# Proof that $d\left(\mathbf{x},S\right)=\displaystyle\min_{\mathbf{y}\in{S}}\,\|\mathbf{x}-\mathbf{y}\|$ is convex

I'm wondering if the following is sufficient to show that for a closed, convex set $S$ $$d\left(\mathbf{x},S\right)=\displaystyle\min_{\mathbf{y}\in{S}}\|\mathbf{x}-\mathbf{y}\|$$ is convex.

Definition of convexity: $$f\left(\theta\mathbf{x} + \left(1-\theta\right)\mathbf{y}\right)\leq\theta f\left(\mathbf{x}\right) + \left(1-\theta\right)f\left(\mathbf{y}\right),\,\,\forall \mathbf{x}\in \mathbb{R}^{n},\,\,\mathbf{y}\in{\mathrm{dom}\left(f\right)}$$

Convexity for this function: $$\min_{\mathbf{z}\in{S}}\,\|\left(\theta\mathbf{x} + \left(1-\theta\right)\mathbf{y}\right)-\mathbf{z}\|\leq\theta\cdot\min_{\mathbf{y}\in{S}}\,\|\mathbf{x}-\mathbf{y}\| + \left(1-\theta\right)\cdot\min_{\mathbf{z}\in{S}}\,\|\mathbf{y}-\mathbf{z}\|,\,\,\,\theta\in\left[0,1\right]$$

Let $\theta=0$, then the above equation reduces to $$\min_{\mathbf{z}\in{S}}\,\|\mathbf{y}-\mathbf{z}\|\leq\min_{\mathbf{z}\in{S}}\,\|\mathbf{y}-\mathbf{z}\|,$$ which is true.

Let $\theta=1$, then it reduces to $$\min_{\mathbf{z}\in{S}}\,\|\mathbf{x}-\mathbf{z}\|\leq\min_{\mathbf{y}\in{S}}\,\|\mathbf{x}-\mathbf{y}\|.$$

Are these two facts alone enough to state that $d$ is convex?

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In your second equation, you are using the same symbol $y$ to denote two different points. The equation should start with $\min_{z\in S}\|(\theta x + (1 - \theta)y - z\|\leq\cdots$. – William Feb 12 '12 at 3:09
You have to specify what $S$ satisfies. At least, $S$ should be closed (otherwise the minimum does not exist) and convex (otherwise you can take two points in $S$ but some point on the line segment is not in $S$). – Hawii Feb 12 '12 at 3:54
It is not enough to verify $f(\theta x + (1-\theta y)) \leq \theta f(x) + (1-\theta)f(y)$ for $\theta=0,1$. Those cases are trivial for any function; a convex function must satisfy the inequality for $\theta \in (0,1)$. – sdcvvc Feb 12 '12 at 7:49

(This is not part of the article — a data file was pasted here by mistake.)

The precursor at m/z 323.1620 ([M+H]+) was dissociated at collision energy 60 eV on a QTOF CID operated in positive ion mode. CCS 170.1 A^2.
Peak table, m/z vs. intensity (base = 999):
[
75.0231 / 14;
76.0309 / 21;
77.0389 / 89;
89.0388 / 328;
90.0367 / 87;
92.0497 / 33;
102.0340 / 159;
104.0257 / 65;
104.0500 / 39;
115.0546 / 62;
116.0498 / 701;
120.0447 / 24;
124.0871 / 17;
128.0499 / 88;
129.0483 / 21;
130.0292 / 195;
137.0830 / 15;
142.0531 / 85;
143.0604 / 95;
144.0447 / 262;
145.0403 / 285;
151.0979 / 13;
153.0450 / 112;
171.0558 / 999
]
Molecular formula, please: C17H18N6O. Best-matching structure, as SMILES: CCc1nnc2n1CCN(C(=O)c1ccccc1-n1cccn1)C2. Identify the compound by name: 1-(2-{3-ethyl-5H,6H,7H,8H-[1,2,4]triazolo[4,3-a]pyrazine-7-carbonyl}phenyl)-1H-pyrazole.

Let us note that $d(x,S)=D(x)$ with $D(x)=\inf\limits_{u\in S}d(x,u)$ and let us show that the function $D$ is convex.

Fix $x$ and $y$ in $\mathbb R^n$ and $\theta$ in $[0,1]$, and let $z=\theta x+(1-\theta)y$. For every $u$ in $S$ and $v$ in $S$, $\theta u+(1-\theta)v$ is in $S$ by convexity of $S$, hence $D(z)\leqslant\|w\|$ with $w=z-(\theta u+(1-\theta)v)$.

Now, $w=\theta(x-u)+(1-\theta)(y-v)$ hence the triangular inequality yields $\|w\|\leqslant(\ast)$ with $(\ast)=\|\theta(x-u)\|+\|(1-\theta)(y-v)\|$. By the scalar homogeneity of the norm, $(\ast)=\theta\|x-u\|+(1-\theta)\|y-v\|$.

To sum up, for every $u$ and $v$ in $S$, $$D(z)\leqslant\theta\|x-u\|+(1-\theta)\|y-v\|,$$ hence $$D(z)\leqslant\inf\limits_{(u,v)\in S\times S}\theta\|x-u\|+(1-\theta)\|y-v\|.$$ Since $\inf\limits_{(u,v)\in S\times S}a(u)+b(v)=\inf\limits_{u\in S}a(u)+\inf\limits_{v\in S}b(v)$ for every functions $a$ and $b$, one gets $$D(z)\leqslant\inf\limits_{u\in S}\theta\|x-u\|+\inf\limits_{v\in S}(1-\theta)\|y-v\|=\theta\inf\limits_{u\in S}\|x-u\|+(1-\theta)\inf\limits_{v\in S}\|y-v\|,$$ that is, $D(z)\leqslant\theta D(x)+(1-\theta)D(y)$ as desired.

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You DO need the triangle inequality. If $f:\mathbb{R}^{n}\rightarrow\mathbb{R}$, then via the triangle inequality $$f\left(\theta\mathbf{x} + \left(1-\theta\right)\mathbf{y}\right)\leq f\left(\theta\mathbf{x}\right) + f\left(\left(1-\theta\right)\mathbf{y}\right).$$ The right hand side of that equation is equal to $\theta f\left(\mathbf{x}\right) + \left(1-\theta\right)f\left(\mathbf{y}\right)$. Plugging this in to the definition of convexity allows us to see that $f$ is convex.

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